The US and Taliban are set to begin peace talks with Afghan officials. It is hoped that the negotiations will eventually end the war in Afghanistan. The announcement was made by senior Obama administration officials on Tuesday morning.
The discussions are expected to begin before the end of the week in the Qatari capital Doha. As part of the negotiation, the Taliban will be required to sever relations with al Queda.
As reported by NBC News, the Taliban will be required to adopt the Afghan constitution, which specifically addresses the rights of women and minorities. The negotiations will also include a ban on violent attacks against Afghan security forces.
As reported by USA Today, officials in the US and Afghanistan have tried to initiate talks with the Taliban since 2010. Discussions, including officials from Afghanistan, the US, and Taliban, are be a big step in the right direction.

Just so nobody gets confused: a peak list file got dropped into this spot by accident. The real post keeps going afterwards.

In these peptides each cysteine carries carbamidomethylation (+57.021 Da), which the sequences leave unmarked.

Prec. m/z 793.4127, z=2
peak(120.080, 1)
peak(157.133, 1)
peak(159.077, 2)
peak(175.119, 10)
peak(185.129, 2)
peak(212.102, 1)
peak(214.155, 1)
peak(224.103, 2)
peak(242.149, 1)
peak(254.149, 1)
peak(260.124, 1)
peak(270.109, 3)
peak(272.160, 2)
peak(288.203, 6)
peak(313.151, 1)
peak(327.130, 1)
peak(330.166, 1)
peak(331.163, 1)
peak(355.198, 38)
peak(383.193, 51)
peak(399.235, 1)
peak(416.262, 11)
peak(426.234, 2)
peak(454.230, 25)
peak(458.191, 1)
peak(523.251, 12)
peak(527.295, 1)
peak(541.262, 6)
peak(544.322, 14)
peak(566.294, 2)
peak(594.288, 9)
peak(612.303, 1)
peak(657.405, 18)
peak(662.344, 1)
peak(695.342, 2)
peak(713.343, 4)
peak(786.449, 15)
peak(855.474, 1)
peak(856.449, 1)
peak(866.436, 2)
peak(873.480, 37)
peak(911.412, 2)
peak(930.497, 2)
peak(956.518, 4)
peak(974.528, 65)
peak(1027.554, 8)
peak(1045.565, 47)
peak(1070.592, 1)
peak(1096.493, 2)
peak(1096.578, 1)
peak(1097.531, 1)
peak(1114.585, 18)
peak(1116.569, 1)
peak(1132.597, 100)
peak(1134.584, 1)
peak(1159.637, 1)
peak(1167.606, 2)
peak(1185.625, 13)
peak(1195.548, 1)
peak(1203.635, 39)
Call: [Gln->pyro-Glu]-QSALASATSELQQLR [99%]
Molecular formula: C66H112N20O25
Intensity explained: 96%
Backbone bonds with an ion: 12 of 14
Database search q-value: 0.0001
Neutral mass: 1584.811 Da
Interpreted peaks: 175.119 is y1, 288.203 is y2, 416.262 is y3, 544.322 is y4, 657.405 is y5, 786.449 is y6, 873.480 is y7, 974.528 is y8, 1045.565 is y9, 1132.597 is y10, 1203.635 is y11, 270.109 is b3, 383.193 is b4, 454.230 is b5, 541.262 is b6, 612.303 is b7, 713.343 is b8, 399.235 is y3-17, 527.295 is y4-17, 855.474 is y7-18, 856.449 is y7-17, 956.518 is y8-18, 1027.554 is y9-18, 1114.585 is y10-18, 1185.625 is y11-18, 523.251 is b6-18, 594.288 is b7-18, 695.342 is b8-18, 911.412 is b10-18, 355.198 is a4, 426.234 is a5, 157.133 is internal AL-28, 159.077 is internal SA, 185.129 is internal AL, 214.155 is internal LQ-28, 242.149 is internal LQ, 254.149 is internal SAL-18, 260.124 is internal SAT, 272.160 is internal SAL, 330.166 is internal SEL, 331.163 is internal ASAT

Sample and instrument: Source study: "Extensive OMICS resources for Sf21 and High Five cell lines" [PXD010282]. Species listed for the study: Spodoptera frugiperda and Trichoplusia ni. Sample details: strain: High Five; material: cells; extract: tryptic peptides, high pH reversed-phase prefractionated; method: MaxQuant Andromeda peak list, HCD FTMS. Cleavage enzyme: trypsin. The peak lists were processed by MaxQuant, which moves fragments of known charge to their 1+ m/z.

Speaking under the condition of anonymity, One of President Obama's senior administration officials discusses the upcoming meeting:
"These statements represent an important first step toward reconciliation, the process that after 30 years of armed conflict in Afghanistan will certainly promise to be complex, long and messy."
The discussions will certainly be intense for all three administrations. However, the agreement to meet indicates a mutual interest in resolving the conflict.
In addition to the peace talks, US officials plan to negotiate the release of Army Sergent Bowe Bergdahl. The Army Sergent was captured in 2009 by the Haqqani network, a branch of the Taliban. Bergdahl remains in captivity.
US combat involvement in Afghanistan is expected to end by December 2014. At that point local forces will take over Afghanistan's national security interests.
US officials caution that talks between the US and Taliban will not lead to an immediate resolution. However, they do hope the talks will begin an ongoing discussion to resolve the conflict.
[Image via Wikimedia]